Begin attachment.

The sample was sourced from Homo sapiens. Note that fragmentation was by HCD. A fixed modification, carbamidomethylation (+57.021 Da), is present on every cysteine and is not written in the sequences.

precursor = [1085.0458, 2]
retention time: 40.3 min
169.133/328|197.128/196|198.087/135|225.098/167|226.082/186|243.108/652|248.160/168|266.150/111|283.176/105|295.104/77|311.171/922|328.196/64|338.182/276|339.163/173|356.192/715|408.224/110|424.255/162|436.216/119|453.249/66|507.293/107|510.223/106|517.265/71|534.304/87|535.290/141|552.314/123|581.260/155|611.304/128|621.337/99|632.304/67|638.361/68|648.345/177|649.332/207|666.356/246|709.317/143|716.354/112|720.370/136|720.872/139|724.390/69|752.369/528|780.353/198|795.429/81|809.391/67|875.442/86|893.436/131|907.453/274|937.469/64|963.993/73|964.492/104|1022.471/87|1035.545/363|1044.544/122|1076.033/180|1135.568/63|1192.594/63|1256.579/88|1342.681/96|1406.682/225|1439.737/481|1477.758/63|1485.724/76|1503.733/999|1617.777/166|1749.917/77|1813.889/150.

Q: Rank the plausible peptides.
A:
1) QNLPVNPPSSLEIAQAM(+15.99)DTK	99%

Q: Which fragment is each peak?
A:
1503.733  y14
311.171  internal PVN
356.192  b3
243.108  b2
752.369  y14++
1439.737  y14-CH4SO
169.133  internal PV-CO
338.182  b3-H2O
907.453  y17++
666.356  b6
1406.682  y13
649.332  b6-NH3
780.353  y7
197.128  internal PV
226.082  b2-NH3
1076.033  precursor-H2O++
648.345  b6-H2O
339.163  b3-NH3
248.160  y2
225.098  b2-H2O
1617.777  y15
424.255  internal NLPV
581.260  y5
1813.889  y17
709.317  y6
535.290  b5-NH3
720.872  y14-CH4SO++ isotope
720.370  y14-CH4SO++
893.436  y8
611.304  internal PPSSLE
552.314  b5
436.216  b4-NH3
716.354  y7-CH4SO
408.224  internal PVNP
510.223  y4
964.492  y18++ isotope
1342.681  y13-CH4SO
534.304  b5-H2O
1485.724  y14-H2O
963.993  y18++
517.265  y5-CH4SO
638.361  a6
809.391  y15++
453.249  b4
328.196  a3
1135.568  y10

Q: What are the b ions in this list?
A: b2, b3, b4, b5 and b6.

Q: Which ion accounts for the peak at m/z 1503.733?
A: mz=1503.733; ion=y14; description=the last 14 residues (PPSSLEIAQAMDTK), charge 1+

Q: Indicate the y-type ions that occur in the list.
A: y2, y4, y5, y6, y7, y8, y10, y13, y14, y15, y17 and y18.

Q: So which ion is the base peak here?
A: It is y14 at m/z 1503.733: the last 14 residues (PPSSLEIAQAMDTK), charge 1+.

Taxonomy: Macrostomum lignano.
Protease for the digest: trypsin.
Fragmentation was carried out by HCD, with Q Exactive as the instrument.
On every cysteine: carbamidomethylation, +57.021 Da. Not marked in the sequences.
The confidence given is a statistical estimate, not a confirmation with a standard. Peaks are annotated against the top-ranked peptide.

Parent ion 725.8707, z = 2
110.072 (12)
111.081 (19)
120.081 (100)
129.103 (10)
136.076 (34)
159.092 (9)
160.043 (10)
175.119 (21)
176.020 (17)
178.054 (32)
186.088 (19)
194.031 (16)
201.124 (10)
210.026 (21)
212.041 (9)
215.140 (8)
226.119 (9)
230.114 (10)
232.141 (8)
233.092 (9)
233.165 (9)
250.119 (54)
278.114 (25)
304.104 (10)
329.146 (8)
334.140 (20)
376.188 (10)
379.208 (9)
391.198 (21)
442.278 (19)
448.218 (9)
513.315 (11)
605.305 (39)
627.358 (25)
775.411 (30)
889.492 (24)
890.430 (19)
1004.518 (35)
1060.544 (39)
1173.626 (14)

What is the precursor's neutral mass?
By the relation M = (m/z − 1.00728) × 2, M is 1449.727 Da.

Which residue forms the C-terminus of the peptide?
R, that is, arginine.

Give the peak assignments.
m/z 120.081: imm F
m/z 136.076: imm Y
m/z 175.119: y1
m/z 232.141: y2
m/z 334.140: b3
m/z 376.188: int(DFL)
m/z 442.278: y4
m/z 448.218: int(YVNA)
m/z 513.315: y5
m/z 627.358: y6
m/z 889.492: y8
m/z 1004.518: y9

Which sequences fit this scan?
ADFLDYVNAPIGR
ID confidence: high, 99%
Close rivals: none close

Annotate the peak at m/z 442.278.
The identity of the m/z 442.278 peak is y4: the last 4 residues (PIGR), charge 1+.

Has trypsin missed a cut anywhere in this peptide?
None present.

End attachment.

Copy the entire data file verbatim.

The sample was sourced from Homo sapiens. Note that fragmentation was by HCD. A fixed modification, carbamidomethylation (+57.021 Da), is present on every cysteine and is not written in the sequences.

precursor = [1085.0458, 2]
retention time: 40.3 min
169.133/328|197.128/196|198.087/135|225.098/167|226.082/186|243.108/652|248.160/168|266.150/111|283.176/105|295.104/77|311.171/922|328.196/64|338.182/276|339.163/173|356.192/715|408.224/110|424.255/162|436.216/119|453.249/66|507.293/107|510.223/106|517.265/71|534.304/87|535.290/141|552.314/123|581.260/155|611.304/128|621.337/99|632.304/67|638.361/68|648.345/177|649.332/207|666.356/246|709.317/143|716.354/112|720.370/136|720.872/139|724.390/69|752.369/528|780.353/198|795.429/81|809.391/67|875.442/86|893.436/131|907.453/274|937.469/64|963.993/73|964.492/104|1022.471/87|1035.545/363|1044.544/122|1076.033/180|1135.568/63|1192.594/63|1256.579/88|1342.681/96|1406.682/225|1439.737/481|1477.758/63|1485.724/76|1503.733/999|1617.777/166|1749.917/77|1813.889/150.

Q: Rank the plausible peptides.
A:
1) QNLPVNPPSSLEIAQAM(+15.99)DTK	99%

Q: Which fragment is each peak?
A:
1503.733  y14
311.171  internal PVN
356.192  b3
243.108  b2
752.369  y14++
1439.737  y14-CH4SO
169.133  internal PV-CO
338.182  b3-H2O
907.453  y17++
666.356  b6
1406.682  y13
649.332  b6-NH3
780.353  y7
197.128  internal PV
226.082  b2-NH3
1076.033  precursor-H2O++
648.345  b6-H2O
339.163  b3-NH3
248.160  y2
225.098  b2-H2O
1617.777  y15
424.255  internal NLPV
581.260  y5
1813.889  y17
709.317  y6
535.290  b5-NH3
720.872  y14-CH4SO++ isotope
720.370  y14-CH4SO++
893.436  y8
611.304  internal PPSSLE
552.314  b5
436.216  b4-NH3
716.354  y7-CH4SO
408.224  internal PVNP
510.223  y4
964.492  y18++ isotope
1342.681  y13-CH4SO
534.304  b5-H2O
1485.724  y14-H2O
963.993  y18++
517.265  y5-CH4SO
638.361  a6
809.391  y15++
453.249  b4
328.196  a3
1135.568  y10

Q: What are the b ions in this list?
A: b2, b3, b4, b5 and b6.

Q: Which ion accounts for the peak at m/z 1503.733?
A: mz=1503.733; ion=y14; description=the last 14 residues (PPSSLEIAQAMDTK), charge 1+

Q: Indicate the y-type ions that occur in the list.
A: y2, y4, y5, y6, y7, y8, y10, y13, y14, y15, y17 and y18.

Q: So which ion is the base peak here?
A: It is y14 at m/z 1503.733: the last 14 residues (PPSSLEIAQAMDTK), charge 1+.

Taxonomy: Macrostomum lignano.
Protease for the digest: trypsin.
Fragmentation was carried out by HCD, with Q Exactive as the instrument.
On every cysteine: carbamidomethylation, +57.021 Da. Not marked in the sequences.
The confidence given is a statistical estimate, not a confirmation with a standard. Peaks are annotated against the top-ranked peptide.

Parent ion 725.8707, z = 2
110.072 (12)
111.081 (19)
120.081 (100)
129.103 (10)
136.076 (34)
159.092 (9)
160.043 (10)
175.119 (21)
176.020 (17)
178.054 (32)
186.088 (19)
194.031 (16)
201.124 (10)
210.026 (21)
212.041 (9)
215.140 (8)
226.119 (9)
230.114 (10)
232.141 (8)
233.092 (9)
233.165 (9)
250.119 (54)
278.114 (25)
304.104 (10)
329.146 (8)
334.140 (20)
376.188 (10)
379.208 (9)
391.198 (21)
442.278 (19)
448.218 (9)
513.315 (11)
605.305 (39)
627.358 (25)
775.411 (30)
889.492 (24)
890.430 (19)
1004.518 (35)
1060.544 (39)
1173.626 (14)

What is the precursor's neutral mass?
By the relation M = (m/z − 1.00728) × 2, M is 1449.727 Da.

Which residue forms the C-terminus of the peptide?
R, that is, arginine.

Give the peak assignments.
m/z 120.081: imm F
m/z 136.076: imm Y
m/z 175.119: y1
m/z 232.141: y2
m/z 334.140: b3
m/z 376.188: int(DFL)
m/z 442.278: y4
m/z 448.218: int(YVNA)
m/z 513.315: y5
m/z 627.358: y6
m/z 889.492: y8
m/z 1004.518: y9

Which sequences fit this scan?
ADFLDYVNAPIGR
ID confidence: high, 99%
Close rivals: none close

Annotate the peak at m/z 442.278.
The identity of the m/z 442.278 peak is y4: the last 4 residues (PIGR), charge 1+.

Has trypsin missed a cut anywhere in this peptide?
None present.